1. The King and Queen decide that the Prince needs to get married.

  2. They arrange a slumber party so all the local princesses can be given the "pea under the blanket test."

  3. The most ill-mannered, foul-mouthed, bad-tempered "princess" wins.

  4. Meanwhile, in exasperation, the Prince decides to leave the castle and go horseback riding to clear his head.

  5. The horse whinneys and wakes up a beautiful girl who'd been sleeping in the stable.

  6. The girl mistakes the Prince for a stable boy. She tells him she found the pea and switched places with a rude serving girl so she wouldn't have to marry the Prince, whom she imagines to be an idiot.

  7. He likes her spunk and falls in love with her.

(This plot summary is taken from the story "The Prince and the Pea" in Newfangled Fairy Tales: Book #1.)

5. With a plot in hand, the student should attempt to build interest and suspense. One proven way to do that is "the rule of three." Have you ever stopped to think why three is used so often in fairy tales? (Consider "Goldilocks and the Three Bears." By the time Goldilocks sits in three chairs, eats three bowls of porridge, and lies down in three beds, the reader's pulse is racing with worry about the possible return of the three bears. Three plot elements help to build suspense and tension. Suggest that your students include three somethings--obstacles to overcome, princesses to save, magic beans to throw out the window, or villains to outwit--in their stories.) This should result in an a revised summary. For example, in the plot outline above, the third bullet point could be changed as follows: Three ugly, rude, obnoxious "princesses" find peas under their blankets. When the prince meets them, he is horrified.

6. Before actually writing a story, you might want your students to submit their revised story outline to you or to "tell" their story (in outline form) to you or to a small group. Feedback should be positive in nature and should focus on the key issues below:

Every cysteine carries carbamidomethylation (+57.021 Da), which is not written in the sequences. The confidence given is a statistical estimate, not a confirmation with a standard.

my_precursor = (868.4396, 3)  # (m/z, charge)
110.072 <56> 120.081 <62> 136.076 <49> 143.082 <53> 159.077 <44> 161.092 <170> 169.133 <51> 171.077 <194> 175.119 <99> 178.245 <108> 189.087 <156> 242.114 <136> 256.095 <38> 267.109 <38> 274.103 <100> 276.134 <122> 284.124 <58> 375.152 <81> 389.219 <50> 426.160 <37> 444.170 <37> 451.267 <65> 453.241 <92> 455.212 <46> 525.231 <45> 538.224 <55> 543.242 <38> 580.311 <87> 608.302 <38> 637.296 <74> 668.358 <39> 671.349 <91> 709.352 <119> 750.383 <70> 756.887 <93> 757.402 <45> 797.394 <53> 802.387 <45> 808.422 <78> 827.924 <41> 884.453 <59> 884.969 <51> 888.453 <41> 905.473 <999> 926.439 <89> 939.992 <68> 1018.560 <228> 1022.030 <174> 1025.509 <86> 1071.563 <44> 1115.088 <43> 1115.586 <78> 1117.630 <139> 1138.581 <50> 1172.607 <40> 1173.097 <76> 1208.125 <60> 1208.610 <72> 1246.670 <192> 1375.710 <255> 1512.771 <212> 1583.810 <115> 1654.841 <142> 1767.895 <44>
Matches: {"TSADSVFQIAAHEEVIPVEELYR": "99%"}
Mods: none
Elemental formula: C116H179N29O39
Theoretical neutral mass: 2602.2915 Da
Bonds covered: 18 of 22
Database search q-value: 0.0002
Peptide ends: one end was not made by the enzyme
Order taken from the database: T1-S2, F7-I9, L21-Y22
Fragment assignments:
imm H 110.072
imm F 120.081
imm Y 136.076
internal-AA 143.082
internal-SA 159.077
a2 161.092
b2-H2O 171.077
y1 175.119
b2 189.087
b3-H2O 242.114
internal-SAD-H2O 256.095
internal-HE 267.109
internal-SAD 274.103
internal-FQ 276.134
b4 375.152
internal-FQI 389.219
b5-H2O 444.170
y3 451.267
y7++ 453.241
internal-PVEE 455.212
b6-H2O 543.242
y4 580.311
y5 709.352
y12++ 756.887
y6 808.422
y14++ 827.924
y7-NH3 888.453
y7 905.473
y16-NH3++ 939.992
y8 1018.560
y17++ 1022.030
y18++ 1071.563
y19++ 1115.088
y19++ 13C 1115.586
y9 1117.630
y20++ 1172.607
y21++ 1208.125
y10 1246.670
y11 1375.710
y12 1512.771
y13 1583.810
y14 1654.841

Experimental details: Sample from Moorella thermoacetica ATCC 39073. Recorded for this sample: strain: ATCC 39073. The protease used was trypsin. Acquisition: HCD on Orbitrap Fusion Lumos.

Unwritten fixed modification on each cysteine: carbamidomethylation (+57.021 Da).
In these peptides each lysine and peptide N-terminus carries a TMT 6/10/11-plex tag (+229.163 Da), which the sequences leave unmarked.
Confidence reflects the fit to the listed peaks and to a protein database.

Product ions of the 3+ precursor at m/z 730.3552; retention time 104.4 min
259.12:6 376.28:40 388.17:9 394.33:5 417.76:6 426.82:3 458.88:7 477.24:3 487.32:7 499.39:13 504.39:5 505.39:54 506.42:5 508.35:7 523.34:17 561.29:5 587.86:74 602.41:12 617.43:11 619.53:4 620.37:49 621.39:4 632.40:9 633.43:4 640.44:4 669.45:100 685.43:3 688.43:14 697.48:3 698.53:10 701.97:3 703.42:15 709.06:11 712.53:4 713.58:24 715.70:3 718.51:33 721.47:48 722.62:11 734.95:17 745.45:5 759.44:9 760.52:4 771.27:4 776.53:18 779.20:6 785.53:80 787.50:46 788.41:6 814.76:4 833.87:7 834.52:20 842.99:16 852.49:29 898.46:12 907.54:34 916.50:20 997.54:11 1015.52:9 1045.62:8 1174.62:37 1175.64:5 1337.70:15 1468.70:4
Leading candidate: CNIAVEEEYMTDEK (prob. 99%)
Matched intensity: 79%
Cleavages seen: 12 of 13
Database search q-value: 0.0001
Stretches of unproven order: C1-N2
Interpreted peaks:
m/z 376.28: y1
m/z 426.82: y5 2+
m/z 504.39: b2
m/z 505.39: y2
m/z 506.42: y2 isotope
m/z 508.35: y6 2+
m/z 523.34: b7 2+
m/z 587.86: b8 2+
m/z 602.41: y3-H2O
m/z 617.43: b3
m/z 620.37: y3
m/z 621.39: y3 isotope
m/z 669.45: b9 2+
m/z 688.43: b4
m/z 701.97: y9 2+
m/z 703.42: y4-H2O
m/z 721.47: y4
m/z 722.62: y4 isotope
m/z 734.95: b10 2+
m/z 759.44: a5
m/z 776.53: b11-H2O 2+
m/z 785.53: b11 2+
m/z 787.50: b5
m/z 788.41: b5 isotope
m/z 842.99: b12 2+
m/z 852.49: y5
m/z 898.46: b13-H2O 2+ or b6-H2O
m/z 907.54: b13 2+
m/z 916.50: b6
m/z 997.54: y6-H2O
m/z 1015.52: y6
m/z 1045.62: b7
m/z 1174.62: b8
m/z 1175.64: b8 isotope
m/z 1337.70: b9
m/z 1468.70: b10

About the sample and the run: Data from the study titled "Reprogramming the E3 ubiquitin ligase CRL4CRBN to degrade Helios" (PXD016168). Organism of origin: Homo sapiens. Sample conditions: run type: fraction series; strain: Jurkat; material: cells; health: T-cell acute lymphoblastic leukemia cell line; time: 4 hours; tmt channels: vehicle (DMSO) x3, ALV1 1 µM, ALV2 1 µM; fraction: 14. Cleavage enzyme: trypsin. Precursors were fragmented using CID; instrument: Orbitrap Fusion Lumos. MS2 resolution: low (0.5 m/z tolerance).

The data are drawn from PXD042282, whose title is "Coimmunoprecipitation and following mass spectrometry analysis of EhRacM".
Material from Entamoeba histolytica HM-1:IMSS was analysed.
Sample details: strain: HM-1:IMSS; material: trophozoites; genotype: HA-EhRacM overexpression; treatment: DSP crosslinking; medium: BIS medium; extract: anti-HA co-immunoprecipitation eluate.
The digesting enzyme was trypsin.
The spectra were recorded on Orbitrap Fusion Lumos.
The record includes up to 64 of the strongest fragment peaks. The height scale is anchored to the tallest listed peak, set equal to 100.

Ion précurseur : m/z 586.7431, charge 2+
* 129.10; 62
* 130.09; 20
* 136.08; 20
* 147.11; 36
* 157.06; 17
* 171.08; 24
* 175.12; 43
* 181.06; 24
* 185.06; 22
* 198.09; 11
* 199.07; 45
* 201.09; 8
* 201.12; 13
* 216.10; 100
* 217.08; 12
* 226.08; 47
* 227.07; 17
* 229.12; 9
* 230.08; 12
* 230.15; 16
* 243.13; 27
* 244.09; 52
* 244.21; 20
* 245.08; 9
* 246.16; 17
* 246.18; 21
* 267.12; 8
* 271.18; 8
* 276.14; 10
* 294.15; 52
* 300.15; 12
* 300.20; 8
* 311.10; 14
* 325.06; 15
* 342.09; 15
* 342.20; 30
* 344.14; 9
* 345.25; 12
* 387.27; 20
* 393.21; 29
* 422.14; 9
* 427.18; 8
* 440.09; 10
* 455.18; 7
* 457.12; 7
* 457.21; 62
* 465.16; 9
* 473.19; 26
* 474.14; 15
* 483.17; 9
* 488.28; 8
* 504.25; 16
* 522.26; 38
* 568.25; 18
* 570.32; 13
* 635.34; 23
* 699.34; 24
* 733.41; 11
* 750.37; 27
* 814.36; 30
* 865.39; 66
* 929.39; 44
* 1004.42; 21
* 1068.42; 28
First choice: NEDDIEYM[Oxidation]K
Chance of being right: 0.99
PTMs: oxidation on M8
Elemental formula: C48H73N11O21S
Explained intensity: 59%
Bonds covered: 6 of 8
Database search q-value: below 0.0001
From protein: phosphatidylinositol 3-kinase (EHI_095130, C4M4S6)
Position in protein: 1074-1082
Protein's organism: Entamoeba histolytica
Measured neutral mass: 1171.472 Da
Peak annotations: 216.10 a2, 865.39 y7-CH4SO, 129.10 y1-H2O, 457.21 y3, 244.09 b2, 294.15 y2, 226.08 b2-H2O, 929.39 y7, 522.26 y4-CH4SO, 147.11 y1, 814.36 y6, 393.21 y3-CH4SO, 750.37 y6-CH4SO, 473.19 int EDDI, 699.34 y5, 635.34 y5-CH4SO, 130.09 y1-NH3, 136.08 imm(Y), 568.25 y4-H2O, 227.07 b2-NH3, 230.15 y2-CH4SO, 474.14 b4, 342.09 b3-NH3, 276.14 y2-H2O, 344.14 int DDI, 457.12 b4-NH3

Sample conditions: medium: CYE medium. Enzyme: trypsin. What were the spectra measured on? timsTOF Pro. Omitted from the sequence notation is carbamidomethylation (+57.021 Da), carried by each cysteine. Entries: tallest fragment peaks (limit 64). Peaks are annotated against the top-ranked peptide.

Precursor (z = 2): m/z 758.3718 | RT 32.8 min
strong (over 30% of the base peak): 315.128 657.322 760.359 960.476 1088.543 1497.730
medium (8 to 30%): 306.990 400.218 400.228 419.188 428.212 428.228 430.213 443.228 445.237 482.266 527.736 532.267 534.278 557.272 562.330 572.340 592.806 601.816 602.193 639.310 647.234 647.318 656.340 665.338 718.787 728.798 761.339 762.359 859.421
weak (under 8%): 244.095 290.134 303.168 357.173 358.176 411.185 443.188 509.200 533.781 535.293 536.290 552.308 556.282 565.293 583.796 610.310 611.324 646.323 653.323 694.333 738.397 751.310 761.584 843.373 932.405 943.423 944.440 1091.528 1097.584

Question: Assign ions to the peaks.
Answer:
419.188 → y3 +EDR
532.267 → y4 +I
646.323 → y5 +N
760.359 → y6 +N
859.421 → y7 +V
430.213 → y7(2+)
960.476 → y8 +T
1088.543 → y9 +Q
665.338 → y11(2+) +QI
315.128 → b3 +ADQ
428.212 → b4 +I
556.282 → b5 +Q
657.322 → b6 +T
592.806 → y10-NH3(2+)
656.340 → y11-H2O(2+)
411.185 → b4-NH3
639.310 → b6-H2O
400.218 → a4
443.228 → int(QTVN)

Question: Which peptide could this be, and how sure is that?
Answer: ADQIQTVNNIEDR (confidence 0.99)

• The way the story was changed: "I like the way you've changed 'Rapunzel' (e.g., from a princess to a bungy jumper who's too scared to jump).

  • The element of suspense: "I think your story would be more suspenseful (e.g., if you had three rotten eggs instead of one)."

  • The element of surprise: "I wasn't surprised with the way your story ends (e.g., when the princess kisses the frog and it turns into a prince)."

7. Probably the most important (and most ignored) advice is about the importance editing and rewriting. Most students believe that what they've written is "gospel." I suggest that you call what they write "your first draft." That way you can plant the seed from the outset that you'd like them to write a draft; get constructive feedback from you, their parents, or friends; and then rewrite the story incorporating suggestions they've received.

8. When the stories are written, there are a number of things you can do to make their creation more special:

  • You can ask your students to illustrate the stories.

  • You can "publish" the stories and bind them into a "book." Then, you can donate the book to the library.

  • You can invite parents (or students from another class) to a special performance in which your students read or perform their stories--perhaps using our "classroom theatre" format: (The author serves as narrator. Fellow students play roles, reading only words that are in quotes.)

  • If any of the stories are imaginative enough and will sustain interest, you could even suggest costumes.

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Newfangled Fairy Tales